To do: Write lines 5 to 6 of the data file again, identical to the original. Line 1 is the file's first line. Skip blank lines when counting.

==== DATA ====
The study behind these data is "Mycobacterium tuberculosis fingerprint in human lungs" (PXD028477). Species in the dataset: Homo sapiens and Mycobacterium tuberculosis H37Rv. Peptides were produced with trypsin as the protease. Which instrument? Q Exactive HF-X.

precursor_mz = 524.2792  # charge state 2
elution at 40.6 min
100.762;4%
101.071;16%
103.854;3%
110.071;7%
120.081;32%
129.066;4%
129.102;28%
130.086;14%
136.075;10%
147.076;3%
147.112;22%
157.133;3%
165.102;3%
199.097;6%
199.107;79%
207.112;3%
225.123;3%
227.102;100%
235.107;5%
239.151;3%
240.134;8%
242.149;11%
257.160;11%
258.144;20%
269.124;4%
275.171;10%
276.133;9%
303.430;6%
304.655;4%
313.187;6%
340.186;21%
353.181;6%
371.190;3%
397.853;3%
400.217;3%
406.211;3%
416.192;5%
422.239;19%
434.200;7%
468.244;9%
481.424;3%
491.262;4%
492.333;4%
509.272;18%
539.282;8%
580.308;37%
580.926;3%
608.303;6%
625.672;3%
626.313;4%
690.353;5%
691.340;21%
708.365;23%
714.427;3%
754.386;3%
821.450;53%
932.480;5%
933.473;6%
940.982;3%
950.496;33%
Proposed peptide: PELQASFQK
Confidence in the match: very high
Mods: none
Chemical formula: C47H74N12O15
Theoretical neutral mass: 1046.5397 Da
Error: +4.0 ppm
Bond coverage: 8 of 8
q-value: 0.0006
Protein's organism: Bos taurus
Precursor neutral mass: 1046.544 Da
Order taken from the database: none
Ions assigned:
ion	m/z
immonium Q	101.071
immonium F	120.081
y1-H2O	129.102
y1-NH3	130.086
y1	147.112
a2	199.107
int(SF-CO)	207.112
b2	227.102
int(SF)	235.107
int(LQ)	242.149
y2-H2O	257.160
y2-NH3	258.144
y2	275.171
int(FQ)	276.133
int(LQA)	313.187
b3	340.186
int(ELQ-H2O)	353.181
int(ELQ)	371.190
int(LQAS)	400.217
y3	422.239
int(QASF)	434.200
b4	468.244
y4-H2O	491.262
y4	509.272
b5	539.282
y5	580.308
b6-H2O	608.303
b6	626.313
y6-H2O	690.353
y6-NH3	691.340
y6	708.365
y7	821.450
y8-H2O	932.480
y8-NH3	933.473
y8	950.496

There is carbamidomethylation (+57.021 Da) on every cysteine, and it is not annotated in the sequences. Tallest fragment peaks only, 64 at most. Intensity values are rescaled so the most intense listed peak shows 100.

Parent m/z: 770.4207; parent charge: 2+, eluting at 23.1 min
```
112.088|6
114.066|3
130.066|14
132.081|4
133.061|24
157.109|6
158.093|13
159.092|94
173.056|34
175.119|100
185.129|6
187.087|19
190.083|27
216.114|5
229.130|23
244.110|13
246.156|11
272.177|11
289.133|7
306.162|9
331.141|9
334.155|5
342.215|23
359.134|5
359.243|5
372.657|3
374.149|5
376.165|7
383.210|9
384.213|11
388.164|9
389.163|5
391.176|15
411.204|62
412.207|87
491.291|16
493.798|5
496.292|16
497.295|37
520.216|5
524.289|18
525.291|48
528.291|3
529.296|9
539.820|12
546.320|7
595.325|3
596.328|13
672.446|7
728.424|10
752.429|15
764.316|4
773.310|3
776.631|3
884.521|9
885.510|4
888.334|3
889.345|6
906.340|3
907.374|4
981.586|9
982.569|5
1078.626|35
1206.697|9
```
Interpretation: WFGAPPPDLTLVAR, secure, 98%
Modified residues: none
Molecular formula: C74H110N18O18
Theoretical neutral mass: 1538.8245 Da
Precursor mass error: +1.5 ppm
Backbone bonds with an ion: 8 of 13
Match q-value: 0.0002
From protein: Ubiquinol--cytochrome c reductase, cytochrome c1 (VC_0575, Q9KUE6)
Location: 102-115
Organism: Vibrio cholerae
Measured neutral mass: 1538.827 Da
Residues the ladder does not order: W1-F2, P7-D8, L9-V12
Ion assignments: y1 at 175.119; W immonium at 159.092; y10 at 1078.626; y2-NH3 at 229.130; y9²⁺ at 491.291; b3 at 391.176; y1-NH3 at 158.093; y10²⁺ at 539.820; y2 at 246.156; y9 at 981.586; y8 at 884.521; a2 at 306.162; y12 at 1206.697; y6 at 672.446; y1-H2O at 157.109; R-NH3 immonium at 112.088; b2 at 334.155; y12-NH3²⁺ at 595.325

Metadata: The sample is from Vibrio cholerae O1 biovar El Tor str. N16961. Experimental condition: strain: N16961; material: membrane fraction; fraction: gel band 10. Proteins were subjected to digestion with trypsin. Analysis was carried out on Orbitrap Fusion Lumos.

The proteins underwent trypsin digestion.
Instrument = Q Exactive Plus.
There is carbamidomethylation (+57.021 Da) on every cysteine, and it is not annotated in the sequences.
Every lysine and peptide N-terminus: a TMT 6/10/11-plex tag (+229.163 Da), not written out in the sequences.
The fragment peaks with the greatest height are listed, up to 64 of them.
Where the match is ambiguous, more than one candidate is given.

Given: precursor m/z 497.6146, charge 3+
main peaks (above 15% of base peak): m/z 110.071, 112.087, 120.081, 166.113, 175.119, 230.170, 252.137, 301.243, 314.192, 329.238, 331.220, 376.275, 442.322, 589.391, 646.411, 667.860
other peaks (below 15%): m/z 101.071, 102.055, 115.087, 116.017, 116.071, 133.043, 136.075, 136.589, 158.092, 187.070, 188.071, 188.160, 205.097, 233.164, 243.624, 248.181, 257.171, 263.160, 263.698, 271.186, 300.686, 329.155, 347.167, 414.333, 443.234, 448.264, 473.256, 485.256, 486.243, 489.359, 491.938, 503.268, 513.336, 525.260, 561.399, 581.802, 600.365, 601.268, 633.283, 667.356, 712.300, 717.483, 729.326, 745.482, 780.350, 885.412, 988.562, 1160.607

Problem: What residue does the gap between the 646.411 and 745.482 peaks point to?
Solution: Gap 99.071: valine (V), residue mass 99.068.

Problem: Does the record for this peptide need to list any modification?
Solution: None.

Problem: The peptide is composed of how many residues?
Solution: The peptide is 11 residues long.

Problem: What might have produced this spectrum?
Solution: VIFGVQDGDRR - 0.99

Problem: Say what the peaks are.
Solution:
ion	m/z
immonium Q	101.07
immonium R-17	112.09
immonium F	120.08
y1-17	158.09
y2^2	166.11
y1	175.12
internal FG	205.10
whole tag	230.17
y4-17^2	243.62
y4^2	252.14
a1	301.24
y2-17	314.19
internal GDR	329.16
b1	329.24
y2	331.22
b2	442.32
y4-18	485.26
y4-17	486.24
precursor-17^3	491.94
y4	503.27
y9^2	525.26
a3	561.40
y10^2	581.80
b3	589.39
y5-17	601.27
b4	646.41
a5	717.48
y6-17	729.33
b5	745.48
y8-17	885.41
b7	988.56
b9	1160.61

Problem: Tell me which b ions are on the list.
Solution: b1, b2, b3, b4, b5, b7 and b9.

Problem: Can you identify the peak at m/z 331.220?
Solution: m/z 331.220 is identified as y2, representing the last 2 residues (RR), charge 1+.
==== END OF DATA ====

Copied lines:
101.071;16%
103.854;3%